Now it gives us filthy homeless encampments.
One urban planner told me, "I just returned from the Tenderloin (a section of San Francisco). It's worse than slums of India, Haiti, Africa!"
So I went to San Francisco.
I've never seen slums in Africa, but I've seen them in Haiti and India.
What I saw in San Francisco looked similar. As one local resident put it, "There's shit everywhere. It's just a mess out here."
There's also lots of mental illness. One man told us, "Vampires are real. I'm paranoid as hell." San Francisco authorities mostly leave the mentally ill to fend for themselves on the street.
Other vagrants complain about them. "They make it bad for people like us that hang out with a sign," one beggar told us.
San Francisco is a pretty good place to "hang out with a sign." People are rarely arrested for vagrancy, aggressive panhandling or going to the bathroom in front of people's homes. In 2015, there were 60,491 complaints to police, but only 125 people were arrested.
Public drug use is generally ignored. One woman told us, "It's nasty seeing people shoot up — right in front of you. Police don't do anything about it! They'll get somebody for drinking a beer but walk right past people using needles."
Each day in San Francisco, an average of 85 cars are broken into.
"Inside Edition" ran a test to see how long stereo equipment would last in a parked car. Their test car was quickly broken into. Then the camera crew discovered that their own car had been busted into as well.
Some store owners hire private police to protect their stores. But San Francisco's police union has complained about the competition. Now there are only a dozen private cops left, and street people dominate neighborhoods.
We followed one private cop, who asked street people, "Do you need any type of homeless outreach services?"
Most say no. "They love the freedom of not having to follow the rules," said the cop.
And San Francisco is generous. It offers street people food stamps, free shelter, train tickets and $70 a month in cash.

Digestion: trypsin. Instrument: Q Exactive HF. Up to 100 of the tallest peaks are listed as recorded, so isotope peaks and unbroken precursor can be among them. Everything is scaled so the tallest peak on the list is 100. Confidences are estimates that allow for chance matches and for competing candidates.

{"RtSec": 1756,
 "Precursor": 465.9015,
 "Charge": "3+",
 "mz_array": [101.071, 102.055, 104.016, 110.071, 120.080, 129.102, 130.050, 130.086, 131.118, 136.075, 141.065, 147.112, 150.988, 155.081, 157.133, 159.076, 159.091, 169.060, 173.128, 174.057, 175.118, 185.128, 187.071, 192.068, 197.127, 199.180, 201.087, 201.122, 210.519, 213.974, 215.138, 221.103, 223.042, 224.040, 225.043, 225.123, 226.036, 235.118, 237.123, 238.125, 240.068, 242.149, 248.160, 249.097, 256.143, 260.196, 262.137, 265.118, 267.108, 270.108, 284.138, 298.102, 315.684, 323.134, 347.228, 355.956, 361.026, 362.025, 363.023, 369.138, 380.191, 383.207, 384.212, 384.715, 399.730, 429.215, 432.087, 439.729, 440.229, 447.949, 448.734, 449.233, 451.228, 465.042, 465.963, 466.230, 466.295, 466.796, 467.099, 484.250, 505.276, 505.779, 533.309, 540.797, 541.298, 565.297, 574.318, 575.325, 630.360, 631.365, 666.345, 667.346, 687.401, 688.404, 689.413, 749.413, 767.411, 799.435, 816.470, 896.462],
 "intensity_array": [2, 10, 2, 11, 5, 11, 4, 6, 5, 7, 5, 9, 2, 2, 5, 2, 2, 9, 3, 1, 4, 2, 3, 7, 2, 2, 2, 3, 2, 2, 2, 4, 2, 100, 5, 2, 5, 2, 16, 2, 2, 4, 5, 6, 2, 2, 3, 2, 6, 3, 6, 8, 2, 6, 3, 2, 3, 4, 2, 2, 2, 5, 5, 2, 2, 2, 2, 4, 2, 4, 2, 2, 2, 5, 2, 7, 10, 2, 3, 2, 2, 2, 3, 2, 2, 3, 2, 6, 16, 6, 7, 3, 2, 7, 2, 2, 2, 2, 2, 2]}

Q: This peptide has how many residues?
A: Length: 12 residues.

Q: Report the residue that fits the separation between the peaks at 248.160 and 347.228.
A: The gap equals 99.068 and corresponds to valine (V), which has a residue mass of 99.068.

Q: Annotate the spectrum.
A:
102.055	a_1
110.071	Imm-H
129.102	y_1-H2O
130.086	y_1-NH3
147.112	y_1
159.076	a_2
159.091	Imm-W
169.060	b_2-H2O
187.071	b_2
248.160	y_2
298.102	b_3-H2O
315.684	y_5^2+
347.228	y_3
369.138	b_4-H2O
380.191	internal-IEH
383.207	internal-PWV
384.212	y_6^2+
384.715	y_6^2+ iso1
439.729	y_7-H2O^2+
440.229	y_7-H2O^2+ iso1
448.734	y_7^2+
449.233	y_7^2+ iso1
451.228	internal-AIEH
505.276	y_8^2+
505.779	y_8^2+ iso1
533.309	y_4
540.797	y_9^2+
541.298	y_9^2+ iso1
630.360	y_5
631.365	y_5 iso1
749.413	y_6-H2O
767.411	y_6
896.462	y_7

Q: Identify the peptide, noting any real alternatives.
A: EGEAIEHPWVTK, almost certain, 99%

"They're always offering resources," one man dressed as Santa told us. "San Francisco's just a good place to hang out."
So every week, new people arrive.
Some residents want the city to get tougher with people living on the streets.
"Get them to the point where they have to make a decision between jail and rehab," one told us. "Other cities do it, but for some reason, San Francisco doesn't have the political will."
For decades, San Francisco's politicians promised to fix the homeless problem.
When Sen. Dianne Feinstein was mayor, she proudly announced that she was putting the homeless in hotels: "A thousand units, right here in the Tenderloin!"
When California Governor Gavin Newsom was mayor of San Francisco, he bragged, "We have already moved 6,860 human beings."
Last year, former Mayor Mark Farrell said, "We need to fund programs like Homeward Bound."
But the extra funding hasn't worked.
One reason is that even if someone did want to get off the street and rent an apartment, there aren't many available.
San Francisco is filled with two- and three-story buildings, and in most neighborhoods, putting up a taller building is illegal. Even where zoning laws allow it, California regulations make construction so difficult that many builders won't even try.
For years, developer John Dennis has been trying to convert an old meatpacking plant into an apartment building — but it has taken him four years just to get permission to build.
"And all that time, we're paying property taxes and paying for maintenance," says Dennis. "I will do no more projects in San Francisco."
People in San Francisco often claim to be concerned about helping the poor. But their many laws make life much tougher for the poor.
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